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Win32 Thread Exit codes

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Hi everyone, Does anyone know where I can find a reference to all the Win32 Thread exit codes? Visual Studio displays them after you finish debugging, but unfortunately the error codes themselves are fairly cryptic. I'm pretty sure anything other than '0' is bad, but what do the others mean? Thanks in advance.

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I couldn't find a table or anything, but one thing you may want to look into is using the GetLastError function in order to get the last error and display it. You will have to work with that function some for it is meant to exit a process, but if you use those concepts, you should be able to get the error information. One idea, not sure if it'll work.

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With visual studio a handy tool ships: 'errlook.exe'. It allows you to type in a program exit code and gives you the description of the error. I'm not sure if it works for thread exit codes but they might be just the same. If you have visual studio look in
Microsoft Visual Studio\Common\Tools

See if you can find it or, otherwise, I might send it to you. There also may be similar tools available online.

Greetz,

Illco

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Thread exit codes and error codes are completely different things... For error codes you can use some tool like suggested above or you can just look in winerror.h (for most things).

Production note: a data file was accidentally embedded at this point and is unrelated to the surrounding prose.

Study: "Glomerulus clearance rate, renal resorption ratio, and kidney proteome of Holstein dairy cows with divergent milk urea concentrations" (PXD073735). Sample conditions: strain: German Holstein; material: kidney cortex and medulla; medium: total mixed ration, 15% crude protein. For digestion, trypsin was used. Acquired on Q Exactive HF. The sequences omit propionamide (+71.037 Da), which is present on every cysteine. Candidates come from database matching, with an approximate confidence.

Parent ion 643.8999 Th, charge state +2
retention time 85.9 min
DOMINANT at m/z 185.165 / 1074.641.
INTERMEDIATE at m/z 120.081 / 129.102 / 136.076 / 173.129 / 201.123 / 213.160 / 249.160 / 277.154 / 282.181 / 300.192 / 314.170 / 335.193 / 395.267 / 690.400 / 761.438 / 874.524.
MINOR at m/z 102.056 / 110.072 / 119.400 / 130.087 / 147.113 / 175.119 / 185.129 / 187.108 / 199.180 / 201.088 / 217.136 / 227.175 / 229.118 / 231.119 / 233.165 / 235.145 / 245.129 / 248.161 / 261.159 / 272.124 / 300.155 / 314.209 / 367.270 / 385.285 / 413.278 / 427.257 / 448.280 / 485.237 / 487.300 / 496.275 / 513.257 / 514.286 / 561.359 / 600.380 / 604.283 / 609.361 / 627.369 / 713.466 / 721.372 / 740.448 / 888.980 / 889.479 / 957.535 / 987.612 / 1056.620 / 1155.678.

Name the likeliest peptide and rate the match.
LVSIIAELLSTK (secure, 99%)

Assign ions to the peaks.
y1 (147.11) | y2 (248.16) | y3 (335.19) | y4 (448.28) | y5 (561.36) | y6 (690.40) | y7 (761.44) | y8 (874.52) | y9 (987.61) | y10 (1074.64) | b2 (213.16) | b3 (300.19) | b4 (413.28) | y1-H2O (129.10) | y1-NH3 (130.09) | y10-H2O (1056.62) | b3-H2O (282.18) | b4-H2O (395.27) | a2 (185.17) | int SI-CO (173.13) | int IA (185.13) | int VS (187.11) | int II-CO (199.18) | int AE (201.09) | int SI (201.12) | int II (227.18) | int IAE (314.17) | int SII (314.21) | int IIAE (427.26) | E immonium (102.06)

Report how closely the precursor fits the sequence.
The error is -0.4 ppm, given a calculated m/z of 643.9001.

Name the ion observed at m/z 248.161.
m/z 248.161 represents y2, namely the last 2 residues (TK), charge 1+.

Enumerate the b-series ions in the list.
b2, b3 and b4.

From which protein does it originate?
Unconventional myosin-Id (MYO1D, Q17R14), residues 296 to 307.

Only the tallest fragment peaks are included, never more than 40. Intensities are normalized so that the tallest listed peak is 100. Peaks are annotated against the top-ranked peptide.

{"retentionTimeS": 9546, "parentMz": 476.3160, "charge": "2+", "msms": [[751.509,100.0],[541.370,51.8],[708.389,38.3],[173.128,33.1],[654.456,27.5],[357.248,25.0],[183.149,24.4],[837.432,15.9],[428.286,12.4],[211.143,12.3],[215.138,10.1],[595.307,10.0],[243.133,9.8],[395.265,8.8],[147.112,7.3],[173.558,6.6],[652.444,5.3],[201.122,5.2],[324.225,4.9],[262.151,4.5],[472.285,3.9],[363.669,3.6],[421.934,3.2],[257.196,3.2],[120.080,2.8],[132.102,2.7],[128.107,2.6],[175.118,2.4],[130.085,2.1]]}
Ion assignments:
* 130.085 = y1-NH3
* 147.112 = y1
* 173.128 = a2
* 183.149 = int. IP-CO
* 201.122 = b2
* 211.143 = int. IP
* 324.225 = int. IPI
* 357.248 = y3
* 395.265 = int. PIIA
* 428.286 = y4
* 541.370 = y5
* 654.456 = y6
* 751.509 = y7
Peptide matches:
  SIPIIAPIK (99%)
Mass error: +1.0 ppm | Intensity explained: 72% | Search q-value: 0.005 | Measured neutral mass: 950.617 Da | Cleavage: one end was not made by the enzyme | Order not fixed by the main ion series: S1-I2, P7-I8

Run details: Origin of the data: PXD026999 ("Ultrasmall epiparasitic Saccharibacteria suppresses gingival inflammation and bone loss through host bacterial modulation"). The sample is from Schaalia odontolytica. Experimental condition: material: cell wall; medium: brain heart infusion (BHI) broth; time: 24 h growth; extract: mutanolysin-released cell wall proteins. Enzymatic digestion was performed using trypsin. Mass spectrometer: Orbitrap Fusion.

The exit code returned by a thread is up to the app. It could mean anything.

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Handy tip for MSVC (unrelated to thread return values):

1) place a breakpoint on the line immediately after any Win32 function that returns errors via GetLastError() and run your app in the debugger.

2) In the Watch window of the debugger, enter a new watch name: @err,hr

3) voila! - the "@err" part calls GetLastError() and the ",hr" part translates the error code to a message string.

The ",hr" thing can be used to translate specific error codes or variables too (e.g. "201,hr" or "nResult,hr").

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Quote:
Does anyone know where I can find a reference to all the Win32 Thread exit codes?


You set them yourself when your thread terminates using either ExitThread(X) or _endthreadex(X) (depending on how you started the thread); you can then retrieve the value using "GetExitCodeThead()" after the thread has completed. The values are otherwise meaningless...

Jans.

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Pity they do not run exactly in parallel to program exit code. However the following:
Quote:

The exit code returned by a thread is up to the app. It could mean anything.

Quote:

You set them yourself when your thread terminates [...]. The values are otherwise meaningless...

is some sloppy argumentation. A program can also return anything it likes as specified by the programmer -- but that does not mean there is no actual meaning in the usual interpretation. Unfortunately, there is no such default interpretation for thread exit codes besides
- zero signifies success
- non-zero signifies a problem
- If a thread happens to return STILL_ACTIVE (259) as an error code, applications that test for this value could end up in an infinite loop. (MSDN)

Greetz

Illco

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